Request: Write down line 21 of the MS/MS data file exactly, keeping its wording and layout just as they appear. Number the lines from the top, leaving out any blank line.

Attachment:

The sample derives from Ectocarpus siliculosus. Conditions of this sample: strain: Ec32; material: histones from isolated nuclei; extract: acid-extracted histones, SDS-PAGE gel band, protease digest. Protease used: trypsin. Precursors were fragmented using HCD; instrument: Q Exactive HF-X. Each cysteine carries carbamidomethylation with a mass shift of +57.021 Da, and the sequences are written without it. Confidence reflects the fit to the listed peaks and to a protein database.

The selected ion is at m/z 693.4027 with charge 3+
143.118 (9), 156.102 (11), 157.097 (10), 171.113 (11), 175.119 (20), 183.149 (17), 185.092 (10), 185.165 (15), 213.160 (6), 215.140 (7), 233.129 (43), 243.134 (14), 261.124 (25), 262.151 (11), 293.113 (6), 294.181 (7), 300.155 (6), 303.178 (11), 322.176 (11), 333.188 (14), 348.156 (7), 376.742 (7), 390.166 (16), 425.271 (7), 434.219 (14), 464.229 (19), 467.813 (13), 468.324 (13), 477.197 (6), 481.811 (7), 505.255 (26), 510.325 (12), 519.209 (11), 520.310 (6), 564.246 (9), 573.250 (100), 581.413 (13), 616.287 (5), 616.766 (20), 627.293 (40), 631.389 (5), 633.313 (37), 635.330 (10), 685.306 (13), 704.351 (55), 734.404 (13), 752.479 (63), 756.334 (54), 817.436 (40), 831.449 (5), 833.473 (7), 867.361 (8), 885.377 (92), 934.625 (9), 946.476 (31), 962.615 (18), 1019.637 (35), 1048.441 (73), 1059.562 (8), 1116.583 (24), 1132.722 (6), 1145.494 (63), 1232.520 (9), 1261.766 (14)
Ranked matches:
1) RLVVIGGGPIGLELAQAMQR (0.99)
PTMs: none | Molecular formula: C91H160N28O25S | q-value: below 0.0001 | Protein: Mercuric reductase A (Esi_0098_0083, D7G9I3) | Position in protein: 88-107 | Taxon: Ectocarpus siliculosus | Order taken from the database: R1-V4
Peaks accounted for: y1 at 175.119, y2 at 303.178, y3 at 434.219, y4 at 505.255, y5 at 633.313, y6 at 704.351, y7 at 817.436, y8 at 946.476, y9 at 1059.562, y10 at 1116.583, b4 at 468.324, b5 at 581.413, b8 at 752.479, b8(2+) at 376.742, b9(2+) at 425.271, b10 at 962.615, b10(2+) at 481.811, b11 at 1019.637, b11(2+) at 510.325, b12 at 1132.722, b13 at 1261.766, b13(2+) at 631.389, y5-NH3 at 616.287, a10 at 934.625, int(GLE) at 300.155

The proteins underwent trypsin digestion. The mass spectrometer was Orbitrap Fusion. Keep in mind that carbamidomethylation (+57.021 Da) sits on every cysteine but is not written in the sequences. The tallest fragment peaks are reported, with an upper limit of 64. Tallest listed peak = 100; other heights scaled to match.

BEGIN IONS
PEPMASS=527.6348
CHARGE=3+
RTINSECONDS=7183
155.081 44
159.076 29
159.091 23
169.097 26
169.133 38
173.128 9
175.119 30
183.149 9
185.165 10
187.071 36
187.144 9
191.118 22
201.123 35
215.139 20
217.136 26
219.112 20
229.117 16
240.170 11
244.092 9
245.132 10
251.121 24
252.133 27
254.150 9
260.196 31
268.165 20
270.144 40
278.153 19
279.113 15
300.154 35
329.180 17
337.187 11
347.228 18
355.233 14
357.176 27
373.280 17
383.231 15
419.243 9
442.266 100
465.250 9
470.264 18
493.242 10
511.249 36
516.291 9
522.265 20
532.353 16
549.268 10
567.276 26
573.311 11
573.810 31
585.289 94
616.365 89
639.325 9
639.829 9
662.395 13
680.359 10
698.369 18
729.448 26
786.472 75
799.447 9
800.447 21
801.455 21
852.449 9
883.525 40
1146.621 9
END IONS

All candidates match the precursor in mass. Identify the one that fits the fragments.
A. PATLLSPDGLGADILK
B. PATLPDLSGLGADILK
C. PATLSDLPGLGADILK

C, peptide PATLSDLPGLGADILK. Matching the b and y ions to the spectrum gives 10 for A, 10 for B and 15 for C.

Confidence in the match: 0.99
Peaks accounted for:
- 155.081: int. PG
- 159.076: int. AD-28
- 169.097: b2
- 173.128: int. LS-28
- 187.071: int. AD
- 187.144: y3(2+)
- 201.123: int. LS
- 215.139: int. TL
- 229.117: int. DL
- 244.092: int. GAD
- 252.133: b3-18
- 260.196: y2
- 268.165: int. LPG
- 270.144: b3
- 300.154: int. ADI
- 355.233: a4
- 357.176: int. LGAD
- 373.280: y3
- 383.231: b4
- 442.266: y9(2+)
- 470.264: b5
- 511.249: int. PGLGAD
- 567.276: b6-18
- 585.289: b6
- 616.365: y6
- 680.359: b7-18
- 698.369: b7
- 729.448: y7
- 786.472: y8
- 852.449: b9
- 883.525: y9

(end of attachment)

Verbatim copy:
185.165 10